Earth Day- Kandahar style

Published April 22, 2019
Mr. James Fielden pointing out the layout of the facility in front of the Settling Pond #2 to the Romanian Guardian Angels and MSG Galmines (USACE Guardian Angel) and TAAC-Air (Customer)

Mr. James Fielden pointing out the layout of the facility in front of the Settling Pond #2 to the Romanian Guardian Angels and MSG Galmines (USACE Guardian Angel) and TAAC-Air (Customer)

USACE Construction Engineer, Mr. James Fielden, points out to TAAC-AIR (customer) the layout/configuration of the Headworks.

USACE Construction Engineer, Mr. James Fielden, points out to TAAC-AIR (customer) the layout/configuration of the Headworks.

USACE, TAAC-AIR, Local-National Contractors-All in front of the Control Panel for the Aerators (aerators are afloat in the water to aerate the water.

USACE, TAAC-AIR, Local-National Contractors-All in front of the Control Panel for the Aerators (aerators are afloat in the water to aerate the water.

TSGT Freeman, TAAC-AIR, Providing Security in front of the Aeration Pond. TAAC-AIR is also the USACE customer.

TSGT Freeman, TAAC-AIR, Providing Security in front of the Aeration Pond. TAAC-AIR is also the USACE customer.

In observance of Earth Day, the Kandahar Project Delivery Platform takes pride in the operation of the Wastewater Treatment Plant, which has been in operation for a few days now.

The Combined Security Transition Command-Afghanistan (CSTC-A)-funded Wastewater Treatment Plant supports 3500 personnel at the Kandahar Air Wing (KAW) and 360 personnel at the SMW (Special Mission Wing).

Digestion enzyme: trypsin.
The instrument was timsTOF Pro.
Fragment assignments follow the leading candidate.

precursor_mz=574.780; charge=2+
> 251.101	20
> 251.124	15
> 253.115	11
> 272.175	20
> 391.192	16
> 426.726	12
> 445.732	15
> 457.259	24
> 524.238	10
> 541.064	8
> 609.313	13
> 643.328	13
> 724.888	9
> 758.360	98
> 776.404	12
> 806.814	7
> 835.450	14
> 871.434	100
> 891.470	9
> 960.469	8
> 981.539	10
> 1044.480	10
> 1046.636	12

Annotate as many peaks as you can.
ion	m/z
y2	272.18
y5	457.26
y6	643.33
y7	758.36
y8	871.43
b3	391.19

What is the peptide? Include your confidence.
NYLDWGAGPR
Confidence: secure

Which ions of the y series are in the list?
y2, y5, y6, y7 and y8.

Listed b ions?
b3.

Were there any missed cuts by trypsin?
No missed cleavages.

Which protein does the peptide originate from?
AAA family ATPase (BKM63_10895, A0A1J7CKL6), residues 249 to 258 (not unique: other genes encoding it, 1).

The official turnover of the completed project by the contractor to the Customers and ultimately those who will benefit from the use of this commercial waste water treatment plant will take place in the near future.

Though the focus is on the treatment plant itself additional work was done to include a new 15kv electrical feed to the plant that was installed and supported by the SMW power plant. There are also four Lift Stations that bring the waste from the SMW and KAW to the plant. And there was a new 300 meter deep well installed with three new water tanks to also support the growth of the site.

The first stage of treatment is the Head Works. “This is like a trash rack that collects any heavy objects that may have been flushed to the plant, such as rocks,” said Jim Fielden, Electrical Engineering Technician, USACE Kandahar.

He went on to say that the Aeration Ponds are the second stage of treatment. “They stir (aerate) the waste to allow the aerobic bacteria to break down the waste,” he said.

Each of these three ponds breaks the waste down even more. The first one having eight aerators, the second having four, and the third with two.

Fielden went on to describe that in between the Aeration Ponds and the Settling Ponds, there is a valve that can return any incomplete material back through the Head Works to be treated again. The heavy solids are sent to the Drying beds where moisture will evaporate and the dried solids can be collected and disposed of.

And the third step in the process is the Settling Ponds. They are for separating the medium solids from liquids. Liquids flow over the top and are sent to the Chlorine Contact tank and the medium solids are sent back to the Head Works.

The process is cyclical and gets repeated until the liquid released from the Contact tank is clear.

Not only does the treated water keep the environment clean but it is returned to the local farmers supporting them in their irrigation processes.


The U.S. Army Corps of Engineers Transatlantic Division serves as USACE’s tip of the spear in one of the most dynamic construction environments in the world, STRENGTHENING PARTNERSHIPS, BUILDING CAPACITY, and ENHANCING SECURITY for our nation, allies, and partners. 

We deliver agile, responsive, and innovative, design, construction, engineering and contingency solutions in support of U.S. Central Command, U.S. Special Operations Command and other global partners to advance national security interests.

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